Traditional income tax planning options include the postponement of income until 2019, as well as accelerating deductions into 2018. This strategy might allow you to claim larger deductions, credits, and other tax breaks for 2018 that are phased out over varying levels of adjusted gross income (AGI). If there’s a chance you might be in a lower tax bracket next year, it may be advantageous to try to arrange with your employer to defer a bonus that you may be entitled to until 2019.
With regard to accelerating deductions, consider using a credit card to pay deductible expenses before the end of the year, including charitable contributions. This can increase your 2018 deductions, even if you don’t pay your credit card until after the end of the year. If you expect to owe state and local income taxes when filing your return next year, consider asking your employer to increase withholding of state and local taxes (or pay estimated tax payments of state and local taxes) before the end of the year, so that you might deduct those taxes for 2018. The Tax Cuts and Jobs Act of 2017 made significant changes to individual income taxes, including the following:
- Increased the standard deduction for individuals to $12,000 and $24,000 for married couples filing jointly.
- The deduction for state and local income tax, sales tax and property taxes (“SALT deduction”) will be capped at $10,000. This has more impact on taxpayers with more expensive property, generally those who live in higher-income areas, or people in states with higher rates for state tax. NOTE: The change in the SALT deduction may affect the traditional benefits of accelerating deductions as discussed above.
- The benefits associated with charitable contrubutions and the related charitable deduction for income tax purposes could be impacted by the increased standard deduction. Individuals whose itemized deductions as limited by the Tax Cuts and Jobs Act of 2017 may wish to apply a bunching strategy to maximize any potential charitable deductions in a given tax year.
Other common elements of income tax planning may also include selling capital assets (such as stock investments) for the purpose of generating a capital loss to offset any capital gains that you have already realized for the year. When considering year-end tax planning moves, it is also important to take into account the potential impact of such planning on the alternative minimum tax for 2018, so be sure to consult with your tax attorney.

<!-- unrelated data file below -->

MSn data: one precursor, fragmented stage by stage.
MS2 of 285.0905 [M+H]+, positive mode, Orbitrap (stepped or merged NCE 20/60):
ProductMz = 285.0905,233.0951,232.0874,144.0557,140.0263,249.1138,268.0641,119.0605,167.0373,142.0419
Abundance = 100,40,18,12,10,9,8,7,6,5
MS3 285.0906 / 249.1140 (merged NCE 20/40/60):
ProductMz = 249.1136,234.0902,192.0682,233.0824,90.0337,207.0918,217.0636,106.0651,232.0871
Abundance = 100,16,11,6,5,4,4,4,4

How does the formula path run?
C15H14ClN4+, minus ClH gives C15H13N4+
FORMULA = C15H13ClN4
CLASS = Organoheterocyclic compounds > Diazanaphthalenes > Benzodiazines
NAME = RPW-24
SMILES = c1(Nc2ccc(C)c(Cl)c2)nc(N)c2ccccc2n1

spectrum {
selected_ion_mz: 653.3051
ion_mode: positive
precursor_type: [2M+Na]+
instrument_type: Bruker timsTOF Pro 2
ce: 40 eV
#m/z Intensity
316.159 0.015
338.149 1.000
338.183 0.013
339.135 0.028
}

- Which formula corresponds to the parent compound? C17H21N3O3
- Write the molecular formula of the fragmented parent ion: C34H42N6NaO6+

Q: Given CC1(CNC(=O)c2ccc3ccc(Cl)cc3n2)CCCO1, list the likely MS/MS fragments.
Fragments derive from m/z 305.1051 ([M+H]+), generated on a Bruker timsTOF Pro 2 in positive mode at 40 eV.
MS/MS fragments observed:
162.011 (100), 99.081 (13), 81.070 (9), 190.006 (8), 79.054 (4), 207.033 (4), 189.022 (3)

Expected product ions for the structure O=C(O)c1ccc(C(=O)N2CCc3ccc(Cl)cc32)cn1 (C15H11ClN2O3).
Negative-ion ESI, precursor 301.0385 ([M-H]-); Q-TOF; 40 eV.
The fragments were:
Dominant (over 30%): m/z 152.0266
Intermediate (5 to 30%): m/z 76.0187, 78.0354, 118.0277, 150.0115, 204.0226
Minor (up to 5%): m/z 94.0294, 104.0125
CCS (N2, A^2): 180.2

If you’re on the higher end of income earners, be wary of the additional 0.9% Medicare tax that applies to individuals receiving wages with respect to employment in excess of $200,000 ($250,000 for married couples filing jointly and $125,000 for married couples filing separately).
Retirement Planning for 2018
It’s never the wrong time to put a little extra focus on your retirement planning, especially towards the end of the year as tax-saving opportunities continue. As a taxpayer, you still have the ability to convert funds in a traditional IRA (including SEP’s and SIMPLE IRAs), §401(a) qualified retirement plans, §403(b) tax-sheltered annuities or §457 government plans into a Roth IRA. You also might want to consider converting money which is currently invested in depressed stocks (or mutual funds) into a Roth IRA if you are eligible to do so.
The Tax Cuts and Jobs Act repealed the special rule permitting recharacterization of Roth conversions for tax years beginning after December 31, 2017. Therefore, for example, a conversion contribution establishing a Roth IRA during a tax year can no longer be recharacterized as a contribution to a traditional IRA (thereby unwinding the conversion).
These are just a few of the year-end tax planning considerations that you can make before the calendar turns to 2019, so stay tuned for part 2 of this blog for more tax planning opportunities. And don’t forget that your taxpayer circumstances are unique, so not all of these suggestions will benefit everyone. To be sure that your specific needs are considered, discuss any techniques with a qualified tax advisor, such as the tax attorneys here at Fraser Trebilcock, before making any changes.